"I feel that my greatest prize has been the privilege of a life connected with science. I have enjoyed innumerable discoveries, both my own and those of others, and I have met many kind and interesting people along the way. My best advice to young scientists is to keep your eyes on these prizes. If you do, everything else will fall into place." --------- Ronald D. Vale
It is a great honor for me to receive the prestigious Gairdner Award for Biomedical Research. The title of this essay might imply that it will contain advice on how to win such a major scientific prize. However, my intention is quite different. More in keeping with the famous civil rights song of the same name, my hope is to articulate a bigger picture view of what matters in the long run. Why do we do science? What is fulfilling about a career in science? Is an international prize the pinnacle of success, or are there more important outcomes?
Prizes recognize fortunate scientists who have unearthed some amazing attribute of living organisms. Under slightly different circumstances and perhaps a bit later, another scientist would have uncovered the same treasure. Thus, winning a major prize is unpredictable; there are too many contingent factors beyond one’s control. Most readers of this article will not win a major prize. However, most scientists will experience the joy of discovery. Unlike awards, which are few in number, discoveries are not uncommon. Unlike international awards, discoveries are bestowed upon undergraduates as well as senior scientists. Even small discoveries can be immensely rewarding. A discovery, along with the people with whom it can be shared, is a “prize” worthy of our attention and aspiration. Such satisfaction is accessible to many people in the scientific profession, if they are cognizant about keeping their eyes on the prize.
During high school, many students perform laboratory experiments that are intended mostly to reproduce known outcomes (and one’s grade might suffer if results deviate from the expected). I remember the first time I did a real experiment for a science fair project for my biology class at Hollywood High School. I read somewhere that plants and animals could tell time and that these circadian rhythms govern many of their behaviors. How amazing! I first wanted to measure a circadian rhythm myself, specifically the up-and-down motions of the leaves of a bean plant during day and night (see movie). Clearing out a space in our cluttered basement, I built a kymograph consisting of a motor that slowly rotated a coffee can with paper wrapping its exterior; an ink pen, attached via a string to the plant leaf, would trace the motion of the leaf on the rotating paper. It was not very complicated, but I was terrifically pleased that I got it to work.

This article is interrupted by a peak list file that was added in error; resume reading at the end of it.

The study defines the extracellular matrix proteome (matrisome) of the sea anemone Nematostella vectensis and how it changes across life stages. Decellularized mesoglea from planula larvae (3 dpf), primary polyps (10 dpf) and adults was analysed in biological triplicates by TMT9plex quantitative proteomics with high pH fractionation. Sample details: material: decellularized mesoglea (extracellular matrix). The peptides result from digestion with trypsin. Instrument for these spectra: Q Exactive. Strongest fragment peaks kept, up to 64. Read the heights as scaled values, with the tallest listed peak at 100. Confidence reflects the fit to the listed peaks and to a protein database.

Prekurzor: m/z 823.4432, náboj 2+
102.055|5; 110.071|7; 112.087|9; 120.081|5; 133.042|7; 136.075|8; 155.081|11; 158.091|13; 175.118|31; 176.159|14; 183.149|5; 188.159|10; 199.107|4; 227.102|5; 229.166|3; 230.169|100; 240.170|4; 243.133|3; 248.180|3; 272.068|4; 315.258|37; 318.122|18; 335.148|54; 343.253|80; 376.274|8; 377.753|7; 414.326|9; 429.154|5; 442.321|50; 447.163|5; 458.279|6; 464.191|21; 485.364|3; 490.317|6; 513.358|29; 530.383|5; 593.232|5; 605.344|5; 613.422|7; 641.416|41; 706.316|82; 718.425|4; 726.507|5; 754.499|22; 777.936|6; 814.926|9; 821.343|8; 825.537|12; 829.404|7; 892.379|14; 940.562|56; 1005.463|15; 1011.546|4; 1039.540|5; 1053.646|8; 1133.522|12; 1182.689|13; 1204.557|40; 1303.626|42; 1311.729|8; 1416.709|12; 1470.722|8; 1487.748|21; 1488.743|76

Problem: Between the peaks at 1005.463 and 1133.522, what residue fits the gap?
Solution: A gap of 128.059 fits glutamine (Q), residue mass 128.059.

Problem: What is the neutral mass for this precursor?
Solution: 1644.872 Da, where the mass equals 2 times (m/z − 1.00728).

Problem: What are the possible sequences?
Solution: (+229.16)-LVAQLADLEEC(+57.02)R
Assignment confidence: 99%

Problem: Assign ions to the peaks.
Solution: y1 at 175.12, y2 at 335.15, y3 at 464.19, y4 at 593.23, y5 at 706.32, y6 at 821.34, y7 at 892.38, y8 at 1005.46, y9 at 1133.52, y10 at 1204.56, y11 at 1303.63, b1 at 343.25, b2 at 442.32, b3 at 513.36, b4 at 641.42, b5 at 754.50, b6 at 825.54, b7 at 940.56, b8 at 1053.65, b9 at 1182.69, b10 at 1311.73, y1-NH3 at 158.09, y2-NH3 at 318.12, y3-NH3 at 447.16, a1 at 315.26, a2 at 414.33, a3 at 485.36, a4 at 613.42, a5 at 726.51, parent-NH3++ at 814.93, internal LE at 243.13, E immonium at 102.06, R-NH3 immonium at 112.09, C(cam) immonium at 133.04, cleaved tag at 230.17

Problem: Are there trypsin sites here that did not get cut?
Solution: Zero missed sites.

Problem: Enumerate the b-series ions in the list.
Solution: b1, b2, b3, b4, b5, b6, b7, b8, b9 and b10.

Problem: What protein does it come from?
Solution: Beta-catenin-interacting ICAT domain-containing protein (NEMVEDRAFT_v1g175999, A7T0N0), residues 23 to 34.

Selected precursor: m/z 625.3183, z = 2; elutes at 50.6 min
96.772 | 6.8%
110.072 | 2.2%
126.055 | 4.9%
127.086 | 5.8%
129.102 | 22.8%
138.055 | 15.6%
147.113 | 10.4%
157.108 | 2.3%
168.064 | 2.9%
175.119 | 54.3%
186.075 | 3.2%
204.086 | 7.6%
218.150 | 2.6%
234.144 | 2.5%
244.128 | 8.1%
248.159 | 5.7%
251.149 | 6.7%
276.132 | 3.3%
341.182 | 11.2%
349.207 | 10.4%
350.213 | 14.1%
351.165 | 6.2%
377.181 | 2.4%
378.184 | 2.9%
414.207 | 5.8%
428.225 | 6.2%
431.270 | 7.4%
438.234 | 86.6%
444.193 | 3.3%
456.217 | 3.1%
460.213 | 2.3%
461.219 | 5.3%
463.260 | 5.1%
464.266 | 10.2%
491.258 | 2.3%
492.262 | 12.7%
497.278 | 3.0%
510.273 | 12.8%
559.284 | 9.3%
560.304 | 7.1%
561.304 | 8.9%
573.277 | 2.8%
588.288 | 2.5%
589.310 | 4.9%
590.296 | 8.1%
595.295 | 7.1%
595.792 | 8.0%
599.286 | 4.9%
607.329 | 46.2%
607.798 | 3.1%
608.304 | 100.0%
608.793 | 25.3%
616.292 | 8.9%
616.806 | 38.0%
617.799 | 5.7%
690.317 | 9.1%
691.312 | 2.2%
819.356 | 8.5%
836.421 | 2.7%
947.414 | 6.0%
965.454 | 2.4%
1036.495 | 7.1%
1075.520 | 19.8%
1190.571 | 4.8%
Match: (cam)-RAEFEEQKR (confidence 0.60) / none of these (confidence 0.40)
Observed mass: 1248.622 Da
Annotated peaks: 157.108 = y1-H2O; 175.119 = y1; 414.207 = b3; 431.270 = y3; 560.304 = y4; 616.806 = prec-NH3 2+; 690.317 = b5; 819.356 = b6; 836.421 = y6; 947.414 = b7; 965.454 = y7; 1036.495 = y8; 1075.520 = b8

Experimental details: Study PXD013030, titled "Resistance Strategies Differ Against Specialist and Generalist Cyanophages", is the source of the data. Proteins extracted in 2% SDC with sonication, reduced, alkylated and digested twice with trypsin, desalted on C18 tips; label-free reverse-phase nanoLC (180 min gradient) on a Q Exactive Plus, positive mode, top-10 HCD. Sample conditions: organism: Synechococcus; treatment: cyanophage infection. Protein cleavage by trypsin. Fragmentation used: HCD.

With this initial success under my belt, I then thought it would be fun to trick the clock and see how it responded to light-dark cycles that strayed from the 24 hour day. What would happen if I turned the lights on and off in my basement every 6 hours? It was the first time I tried to pose my own question and answer it. That was the start of my scientific career. It was a thrill to be on the hunt for knowledge, rather than just memorizing it. I have had a career of posing curiosity-driven questions ever since.
When it came time to present what I thought was an awesome biology project, my biology teacher did not award me with the top grade (similar to “referee 3” of some of my latter scientific papers). However, I expressed my enthusiasm for the project to my high school counselor Ella Hogan. Ella took the initiative of calling a laboratory at UCLA working on circadian rhythms to see if they would take in a high school student who was keen on doing research. The professor (Dr. Karl Hammer) agreed to let me work in his laboratory, and I graduated from my basement to doing experiments in a real laboratory in the Department of Plant Physiology. At the start, my mother patiently drove me—before I had my independent driver's license— to UCLA. Being in high school in those days (1970s) was different than today. Students were not seeking internships and trying to amass multi-page CVs to look good for colleges. I was just doing research because it was interesting and fun (along with other things that teenage kids did in Hollywood, California, at the time).